Very good article sluggo, that's the kind of information I was looking for.
So, Steve - the ebb and flow of pressure in the plants' roots is enough to slowly turn the substrate? I would still think that worms / snails would help bring more nutrients / oxygen to the depleted areas around the roots regardless of the guttation or O2 transport.
More supplemental O2 to roots = Better?
Guttation allows new water from the main body of the tank that has oxygen to replace water lower in oxygen in addition to what the roots deliver. Though it doesn't turn over the substrate like critters would. I've only seen snails [ I have Malaysian live bearing snails] move substrate and as for worms it would be difficult to see how such a week critter could move a pebble or some other type of not dirt substrate. Has it been clearly demonstrated worms and snails actually turn over a substrate [ like ants or earthworms] or do they in the case of snails just move the very top layer around ?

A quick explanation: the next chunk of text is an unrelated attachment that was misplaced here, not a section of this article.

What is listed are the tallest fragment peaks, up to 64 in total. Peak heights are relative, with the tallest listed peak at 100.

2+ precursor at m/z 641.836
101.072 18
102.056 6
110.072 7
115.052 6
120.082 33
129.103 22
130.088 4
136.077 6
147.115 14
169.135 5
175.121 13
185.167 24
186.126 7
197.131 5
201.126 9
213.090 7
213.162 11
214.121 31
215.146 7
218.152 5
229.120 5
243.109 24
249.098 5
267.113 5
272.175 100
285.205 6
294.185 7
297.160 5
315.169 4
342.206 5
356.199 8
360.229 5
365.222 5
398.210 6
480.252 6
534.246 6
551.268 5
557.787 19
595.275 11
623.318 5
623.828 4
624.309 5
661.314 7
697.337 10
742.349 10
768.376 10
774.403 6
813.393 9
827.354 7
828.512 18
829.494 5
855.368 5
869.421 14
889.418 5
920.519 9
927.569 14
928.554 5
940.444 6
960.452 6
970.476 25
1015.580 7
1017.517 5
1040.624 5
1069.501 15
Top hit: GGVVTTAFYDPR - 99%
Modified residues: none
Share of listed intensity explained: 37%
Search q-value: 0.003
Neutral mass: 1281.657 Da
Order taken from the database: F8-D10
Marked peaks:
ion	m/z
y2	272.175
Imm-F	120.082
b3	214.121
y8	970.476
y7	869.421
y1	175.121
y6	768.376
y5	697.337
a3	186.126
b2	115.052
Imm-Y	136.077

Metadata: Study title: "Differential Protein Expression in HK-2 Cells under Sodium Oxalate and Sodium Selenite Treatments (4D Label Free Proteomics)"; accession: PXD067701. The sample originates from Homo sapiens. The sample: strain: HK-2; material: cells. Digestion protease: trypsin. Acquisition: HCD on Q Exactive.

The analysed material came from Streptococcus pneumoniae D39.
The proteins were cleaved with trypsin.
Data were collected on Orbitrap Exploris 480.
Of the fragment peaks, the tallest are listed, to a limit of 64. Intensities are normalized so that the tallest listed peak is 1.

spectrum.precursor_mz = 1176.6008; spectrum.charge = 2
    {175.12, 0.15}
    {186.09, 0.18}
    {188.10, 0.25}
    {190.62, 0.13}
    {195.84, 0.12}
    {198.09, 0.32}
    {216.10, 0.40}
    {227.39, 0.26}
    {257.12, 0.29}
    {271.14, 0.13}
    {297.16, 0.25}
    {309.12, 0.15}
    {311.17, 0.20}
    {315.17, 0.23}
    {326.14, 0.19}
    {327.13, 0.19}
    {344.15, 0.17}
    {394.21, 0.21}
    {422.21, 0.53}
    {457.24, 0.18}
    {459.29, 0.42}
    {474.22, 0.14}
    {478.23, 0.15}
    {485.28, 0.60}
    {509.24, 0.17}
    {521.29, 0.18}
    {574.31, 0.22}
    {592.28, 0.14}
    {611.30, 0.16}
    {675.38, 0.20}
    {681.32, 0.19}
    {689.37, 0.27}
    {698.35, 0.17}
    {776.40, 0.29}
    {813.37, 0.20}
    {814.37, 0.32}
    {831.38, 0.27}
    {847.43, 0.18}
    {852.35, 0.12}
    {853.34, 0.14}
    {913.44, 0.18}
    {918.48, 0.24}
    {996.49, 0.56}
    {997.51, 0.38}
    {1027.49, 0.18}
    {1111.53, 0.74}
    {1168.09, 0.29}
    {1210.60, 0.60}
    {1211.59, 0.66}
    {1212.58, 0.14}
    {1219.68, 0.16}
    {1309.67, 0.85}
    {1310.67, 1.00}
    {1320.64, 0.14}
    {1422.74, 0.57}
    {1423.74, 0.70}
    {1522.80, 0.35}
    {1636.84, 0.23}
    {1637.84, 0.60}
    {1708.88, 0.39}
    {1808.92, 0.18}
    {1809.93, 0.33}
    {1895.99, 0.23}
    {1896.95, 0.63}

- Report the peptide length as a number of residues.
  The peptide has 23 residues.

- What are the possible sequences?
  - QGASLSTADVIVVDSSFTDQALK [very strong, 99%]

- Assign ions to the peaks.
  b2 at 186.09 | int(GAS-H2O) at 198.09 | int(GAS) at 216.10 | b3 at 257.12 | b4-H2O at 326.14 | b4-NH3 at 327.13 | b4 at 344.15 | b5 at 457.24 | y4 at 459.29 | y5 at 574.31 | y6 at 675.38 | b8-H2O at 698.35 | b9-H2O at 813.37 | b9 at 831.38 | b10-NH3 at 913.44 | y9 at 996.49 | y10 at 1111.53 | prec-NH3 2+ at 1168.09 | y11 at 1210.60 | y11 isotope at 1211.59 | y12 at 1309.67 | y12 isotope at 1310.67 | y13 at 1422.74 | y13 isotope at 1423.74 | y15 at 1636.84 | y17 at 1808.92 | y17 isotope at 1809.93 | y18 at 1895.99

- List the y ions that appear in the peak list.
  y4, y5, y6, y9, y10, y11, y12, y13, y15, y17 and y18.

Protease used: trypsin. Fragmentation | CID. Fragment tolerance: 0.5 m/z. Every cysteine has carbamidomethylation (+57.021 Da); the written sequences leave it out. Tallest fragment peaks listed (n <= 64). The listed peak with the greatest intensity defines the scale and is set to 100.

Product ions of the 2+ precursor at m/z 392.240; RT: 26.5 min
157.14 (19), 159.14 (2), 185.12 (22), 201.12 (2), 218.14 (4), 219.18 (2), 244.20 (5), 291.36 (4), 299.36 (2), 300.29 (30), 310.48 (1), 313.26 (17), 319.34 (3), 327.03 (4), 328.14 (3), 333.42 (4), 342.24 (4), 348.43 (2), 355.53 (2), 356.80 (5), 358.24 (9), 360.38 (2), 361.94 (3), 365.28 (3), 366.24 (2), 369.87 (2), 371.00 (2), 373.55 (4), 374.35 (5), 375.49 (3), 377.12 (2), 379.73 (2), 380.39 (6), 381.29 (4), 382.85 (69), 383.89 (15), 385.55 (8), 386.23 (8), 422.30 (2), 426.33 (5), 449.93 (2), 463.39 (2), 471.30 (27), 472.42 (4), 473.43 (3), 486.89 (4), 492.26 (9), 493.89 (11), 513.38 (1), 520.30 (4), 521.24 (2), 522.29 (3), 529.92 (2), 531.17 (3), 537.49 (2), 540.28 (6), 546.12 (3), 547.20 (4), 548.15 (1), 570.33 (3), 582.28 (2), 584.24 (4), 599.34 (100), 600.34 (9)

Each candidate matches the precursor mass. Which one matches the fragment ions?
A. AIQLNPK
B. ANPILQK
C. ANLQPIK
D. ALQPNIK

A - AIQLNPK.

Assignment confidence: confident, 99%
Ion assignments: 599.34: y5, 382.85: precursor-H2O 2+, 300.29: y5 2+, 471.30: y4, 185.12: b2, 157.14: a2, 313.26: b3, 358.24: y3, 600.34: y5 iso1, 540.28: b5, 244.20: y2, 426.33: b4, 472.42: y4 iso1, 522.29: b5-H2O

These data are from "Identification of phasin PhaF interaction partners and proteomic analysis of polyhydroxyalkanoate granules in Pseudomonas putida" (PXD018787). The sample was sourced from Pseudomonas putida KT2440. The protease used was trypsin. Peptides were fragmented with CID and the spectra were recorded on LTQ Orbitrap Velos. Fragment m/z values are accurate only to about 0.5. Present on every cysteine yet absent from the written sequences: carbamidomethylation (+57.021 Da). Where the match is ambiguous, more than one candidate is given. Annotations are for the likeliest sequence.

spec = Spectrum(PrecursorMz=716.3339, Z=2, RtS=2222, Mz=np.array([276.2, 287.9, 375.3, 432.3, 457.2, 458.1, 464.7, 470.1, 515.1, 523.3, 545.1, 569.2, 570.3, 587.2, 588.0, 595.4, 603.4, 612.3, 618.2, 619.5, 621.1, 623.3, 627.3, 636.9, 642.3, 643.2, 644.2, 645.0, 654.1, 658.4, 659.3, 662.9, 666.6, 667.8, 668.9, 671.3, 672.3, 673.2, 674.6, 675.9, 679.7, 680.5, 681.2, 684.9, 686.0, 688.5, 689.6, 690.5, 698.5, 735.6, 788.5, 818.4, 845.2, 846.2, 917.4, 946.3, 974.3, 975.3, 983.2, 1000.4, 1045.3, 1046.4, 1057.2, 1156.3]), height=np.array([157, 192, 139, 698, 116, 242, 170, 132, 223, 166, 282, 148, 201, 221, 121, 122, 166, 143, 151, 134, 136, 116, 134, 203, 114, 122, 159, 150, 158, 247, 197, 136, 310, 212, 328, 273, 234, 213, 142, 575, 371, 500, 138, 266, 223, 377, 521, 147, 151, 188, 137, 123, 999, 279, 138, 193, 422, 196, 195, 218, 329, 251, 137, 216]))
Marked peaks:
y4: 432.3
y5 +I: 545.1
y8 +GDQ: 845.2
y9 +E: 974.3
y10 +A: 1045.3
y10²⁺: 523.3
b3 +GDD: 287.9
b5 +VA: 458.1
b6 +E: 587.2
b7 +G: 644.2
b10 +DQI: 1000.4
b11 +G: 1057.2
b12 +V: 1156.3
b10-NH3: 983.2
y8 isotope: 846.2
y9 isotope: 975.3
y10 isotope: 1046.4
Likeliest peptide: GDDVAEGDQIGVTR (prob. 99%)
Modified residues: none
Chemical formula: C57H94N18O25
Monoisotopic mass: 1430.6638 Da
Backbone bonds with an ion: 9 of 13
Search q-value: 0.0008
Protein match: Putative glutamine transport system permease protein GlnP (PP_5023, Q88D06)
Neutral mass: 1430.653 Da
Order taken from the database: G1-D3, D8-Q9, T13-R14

Snails and worms along with a plethora of other substrate critters work well in a natural environment, but maybe not so well in a closed system. The important thing is to have a very slow flow of new water from the main body of the tank through a substrate that does not compact.